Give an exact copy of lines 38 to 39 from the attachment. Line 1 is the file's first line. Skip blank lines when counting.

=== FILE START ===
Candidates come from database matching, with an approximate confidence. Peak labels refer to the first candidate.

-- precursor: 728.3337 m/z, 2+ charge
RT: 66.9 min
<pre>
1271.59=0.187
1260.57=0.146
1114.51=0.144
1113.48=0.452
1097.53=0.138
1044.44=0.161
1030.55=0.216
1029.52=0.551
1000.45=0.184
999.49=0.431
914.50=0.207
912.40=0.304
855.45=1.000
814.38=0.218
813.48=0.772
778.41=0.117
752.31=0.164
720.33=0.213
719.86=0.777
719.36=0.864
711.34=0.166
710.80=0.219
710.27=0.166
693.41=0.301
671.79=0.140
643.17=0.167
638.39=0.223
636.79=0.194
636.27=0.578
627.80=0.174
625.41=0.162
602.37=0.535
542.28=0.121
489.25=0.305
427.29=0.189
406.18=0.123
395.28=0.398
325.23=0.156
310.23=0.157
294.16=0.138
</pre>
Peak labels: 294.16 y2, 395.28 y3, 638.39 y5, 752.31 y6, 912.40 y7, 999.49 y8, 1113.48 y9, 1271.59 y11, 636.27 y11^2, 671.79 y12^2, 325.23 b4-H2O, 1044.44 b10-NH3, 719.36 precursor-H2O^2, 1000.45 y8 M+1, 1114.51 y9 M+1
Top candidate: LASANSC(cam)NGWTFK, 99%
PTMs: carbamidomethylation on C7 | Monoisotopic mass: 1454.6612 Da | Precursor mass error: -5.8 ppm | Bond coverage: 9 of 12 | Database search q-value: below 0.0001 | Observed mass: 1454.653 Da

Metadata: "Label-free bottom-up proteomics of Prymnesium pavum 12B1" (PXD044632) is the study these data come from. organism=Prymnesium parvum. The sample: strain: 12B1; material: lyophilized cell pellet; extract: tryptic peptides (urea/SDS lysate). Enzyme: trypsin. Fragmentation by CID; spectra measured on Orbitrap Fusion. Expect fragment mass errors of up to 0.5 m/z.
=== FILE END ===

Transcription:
489.25=0.305
427.29=0.189